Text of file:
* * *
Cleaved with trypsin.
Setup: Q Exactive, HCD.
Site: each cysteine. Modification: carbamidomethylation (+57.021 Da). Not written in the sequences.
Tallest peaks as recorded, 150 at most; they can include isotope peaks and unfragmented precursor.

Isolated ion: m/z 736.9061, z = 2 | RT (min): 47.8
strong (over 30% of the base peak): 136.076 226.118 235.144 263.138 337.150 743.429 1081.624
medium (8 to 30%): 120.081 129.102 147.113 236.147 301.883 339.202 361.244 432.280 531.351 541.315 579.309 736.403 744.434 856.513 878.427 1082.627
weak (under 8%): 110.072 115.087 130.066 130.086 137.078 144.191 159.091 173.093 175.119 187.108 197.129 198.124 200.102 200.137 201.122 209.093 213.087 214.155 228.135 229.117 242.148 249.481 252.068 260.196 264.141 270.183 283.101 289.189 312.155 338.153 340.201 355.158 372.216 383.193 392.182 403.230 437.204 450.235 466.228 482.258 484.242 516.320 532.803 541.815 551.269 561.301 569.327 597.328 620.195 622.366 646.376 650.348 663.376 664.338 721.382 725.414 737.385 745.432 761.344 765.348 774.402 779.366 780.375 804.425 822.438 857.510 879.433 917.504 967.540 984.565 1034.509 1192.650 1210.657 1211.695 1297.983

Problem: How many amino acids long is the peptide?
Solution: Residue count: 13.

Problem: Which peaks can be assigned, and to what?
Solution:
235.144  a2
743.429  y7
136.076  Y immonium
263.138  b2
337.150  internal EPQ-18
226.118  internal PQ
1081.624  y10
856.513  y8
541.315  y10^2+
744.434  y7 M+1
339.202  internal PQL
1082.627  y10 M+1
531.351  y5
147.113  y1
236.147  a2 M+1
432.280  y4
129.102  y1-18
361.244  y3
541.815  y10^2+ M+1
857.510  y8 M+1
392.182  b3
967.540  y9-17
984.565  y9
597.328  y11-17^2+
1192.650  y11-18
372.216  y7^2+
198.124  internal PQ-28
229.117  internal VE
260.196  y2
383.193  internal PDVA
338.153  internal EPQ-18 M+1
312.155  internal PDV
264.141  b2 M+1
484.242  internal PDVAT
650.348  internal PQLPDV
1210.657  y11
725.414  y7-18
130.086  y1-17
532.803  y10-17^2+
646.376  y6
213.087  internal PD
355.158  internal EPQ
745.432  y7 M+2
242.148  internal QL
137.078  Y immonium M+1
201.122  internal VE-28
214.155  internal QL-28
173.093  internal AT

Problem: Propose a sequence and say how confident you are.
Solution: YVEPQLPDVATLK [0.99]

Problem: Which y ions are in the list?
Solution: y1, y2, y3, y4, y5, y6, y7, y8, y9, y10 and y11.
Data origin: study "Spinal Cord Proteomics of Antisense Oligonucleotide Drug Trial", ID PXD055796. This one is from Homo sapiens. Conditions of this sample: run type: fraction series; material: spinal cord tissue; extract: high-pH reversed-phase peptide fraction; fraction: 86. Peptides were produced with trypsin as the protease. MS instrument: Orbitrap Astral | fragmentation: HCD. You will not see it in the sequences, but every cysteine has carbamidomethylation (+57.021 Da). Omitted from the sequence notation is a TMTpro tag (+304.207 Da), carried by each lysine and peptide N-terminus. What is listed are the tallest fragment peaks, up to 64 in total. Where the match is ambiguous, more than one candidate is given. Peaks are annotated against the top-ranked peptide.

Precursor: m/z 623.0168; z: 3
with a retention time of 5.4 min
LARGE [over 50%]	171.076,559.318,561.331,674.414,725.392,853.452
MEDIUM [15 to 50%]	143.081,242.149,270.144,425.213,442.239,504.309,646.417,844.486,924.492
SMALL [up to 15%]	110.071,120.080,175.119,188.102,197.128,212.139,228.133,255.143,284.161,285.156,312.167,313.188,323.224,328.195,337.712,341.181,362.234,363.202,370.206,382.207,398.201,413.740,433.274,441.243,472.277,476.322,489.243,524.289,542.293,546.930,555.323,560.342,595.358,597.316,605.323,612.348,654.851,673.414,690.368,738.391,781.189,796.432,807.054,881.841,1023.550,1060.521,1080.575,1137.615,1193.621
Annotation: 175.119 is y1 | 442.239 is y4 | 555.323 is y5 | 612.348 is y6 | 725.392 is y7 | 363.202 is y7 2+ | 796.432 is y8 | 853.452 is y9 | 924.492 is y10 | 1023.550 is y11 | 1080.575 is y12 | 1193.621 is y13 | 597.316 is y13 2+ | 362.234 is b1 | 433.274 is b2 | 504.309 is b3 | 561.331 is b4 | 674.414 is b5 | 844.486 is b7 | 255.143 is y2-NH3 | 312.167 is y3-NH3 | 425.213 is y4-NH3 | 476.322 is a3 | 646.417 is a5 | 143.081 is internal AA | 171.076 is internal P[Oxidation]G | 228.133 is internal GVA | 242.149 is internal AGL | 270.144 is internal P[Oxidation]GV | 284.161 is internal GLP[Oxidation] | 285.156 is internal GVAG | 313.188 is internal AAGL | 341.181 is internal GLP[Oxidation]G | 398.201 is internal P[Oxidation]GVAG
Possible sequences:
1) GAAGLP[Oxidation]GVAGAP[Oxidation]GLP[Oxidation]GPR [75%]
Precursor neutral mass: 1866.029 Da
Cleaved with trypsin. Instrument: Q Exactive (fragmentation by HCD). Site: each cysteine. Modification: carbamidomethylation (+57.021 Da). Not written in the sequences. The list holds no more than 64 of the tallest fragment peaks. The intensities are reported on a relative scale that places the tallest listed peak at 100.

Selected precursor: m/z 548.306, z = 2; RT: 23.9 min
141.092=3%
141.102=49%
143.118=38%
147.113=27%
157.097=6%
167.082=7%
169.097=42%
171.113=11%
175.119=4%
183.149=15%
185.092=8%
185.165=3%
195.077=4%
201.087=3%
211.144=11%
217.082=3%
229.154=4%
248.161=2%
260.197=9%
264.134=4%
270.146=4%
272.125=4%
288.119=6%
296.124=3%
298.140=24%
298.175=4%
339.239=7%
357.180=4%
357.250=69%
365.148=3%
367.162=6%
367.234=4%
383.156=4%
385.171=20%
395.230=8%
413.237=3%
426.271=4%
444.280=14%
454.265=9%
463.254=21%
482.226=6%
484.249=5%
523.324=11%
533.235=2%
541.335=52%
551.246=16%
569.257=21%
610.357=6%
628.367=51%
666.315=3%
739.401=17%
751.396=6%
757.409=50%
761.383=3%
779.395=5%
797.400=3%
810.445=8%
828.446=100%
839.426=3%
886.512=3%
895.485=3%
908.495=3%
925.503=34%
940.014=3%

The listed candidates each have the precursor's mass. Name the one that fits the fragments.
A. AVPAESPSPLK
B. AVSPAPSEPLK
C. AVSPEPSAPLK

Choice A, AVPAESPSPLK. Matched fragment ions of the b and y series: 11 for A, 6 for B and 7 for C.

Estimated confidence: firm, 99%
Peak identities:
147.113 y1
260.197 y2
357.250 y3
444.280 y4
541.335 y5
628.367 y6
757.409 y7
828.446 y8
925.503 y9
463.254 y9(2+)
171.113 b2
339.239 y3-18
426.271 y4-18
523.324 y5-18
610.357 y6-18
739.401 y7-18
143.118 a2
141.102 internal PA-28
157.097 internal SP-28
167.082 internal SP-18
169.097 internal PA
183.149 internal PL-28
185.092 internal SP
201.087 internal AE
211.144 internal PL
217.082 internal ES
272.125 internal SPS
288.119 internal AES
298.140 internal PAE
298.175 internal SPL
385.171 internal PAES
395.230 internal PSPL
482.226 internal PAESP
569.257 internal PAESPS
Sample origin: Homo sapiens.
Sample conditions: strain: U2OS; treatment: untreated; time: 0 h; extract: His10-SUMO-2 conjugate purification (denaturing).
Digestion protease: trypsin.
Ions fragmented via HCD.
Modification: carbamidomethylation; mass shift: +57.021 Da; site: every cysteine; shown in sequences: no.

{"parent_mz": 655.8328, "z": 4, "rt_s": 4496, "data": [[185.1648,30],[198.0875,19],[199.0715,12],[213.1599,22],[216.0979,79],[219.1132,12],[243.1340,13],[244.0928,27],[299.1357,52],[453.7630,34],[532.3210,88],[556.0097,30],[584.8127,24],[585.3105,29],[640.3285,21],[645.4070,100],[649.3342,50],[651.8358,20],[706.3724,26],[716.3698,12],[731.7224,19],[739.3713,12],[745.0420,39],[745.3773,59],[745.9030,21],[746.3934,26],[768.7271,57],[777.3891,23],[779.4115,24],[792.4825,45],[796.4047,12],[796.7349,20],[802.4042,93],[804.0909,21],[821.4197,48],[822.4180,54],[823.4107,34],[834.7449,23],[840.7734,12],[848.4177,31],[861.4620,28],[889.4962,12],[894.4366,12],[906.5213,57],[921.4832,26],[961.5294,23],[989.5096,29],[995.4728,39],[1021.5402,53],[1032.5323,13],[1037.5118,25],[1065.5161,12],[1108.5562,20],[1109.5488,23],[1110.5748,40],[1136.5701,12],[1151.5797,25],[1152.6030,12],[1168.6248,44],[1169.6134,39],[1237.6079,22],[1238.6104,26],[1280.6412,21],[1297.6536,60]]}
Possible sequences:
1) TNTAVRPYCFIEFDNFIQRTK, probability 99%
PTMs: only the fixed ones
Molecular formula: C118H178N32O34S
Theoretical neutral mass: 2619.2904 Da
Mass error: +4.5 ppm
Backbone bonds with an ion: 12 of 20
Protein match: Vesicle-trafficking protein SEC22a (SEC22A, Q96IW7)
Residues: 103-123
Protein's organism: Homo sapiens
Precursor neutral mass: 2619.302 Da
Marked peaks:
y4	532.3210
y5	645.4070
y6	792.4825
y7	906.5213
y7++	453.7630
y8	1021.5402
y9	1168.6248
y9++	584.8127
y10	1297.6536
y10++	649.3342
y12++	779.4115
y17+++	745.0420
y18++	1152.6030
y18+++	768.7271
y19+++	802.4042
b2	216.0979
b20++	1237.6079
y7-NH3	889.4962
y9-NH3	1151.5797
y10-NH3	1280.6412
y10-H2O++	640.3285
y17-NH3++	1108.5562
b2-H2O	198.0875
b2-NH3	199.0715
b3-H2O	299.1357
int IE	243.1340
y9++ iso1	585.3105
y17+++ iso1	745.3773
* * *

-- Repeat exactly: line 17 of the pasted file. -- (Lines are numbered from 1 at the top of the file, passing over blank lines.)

337.150  internal EPQ-18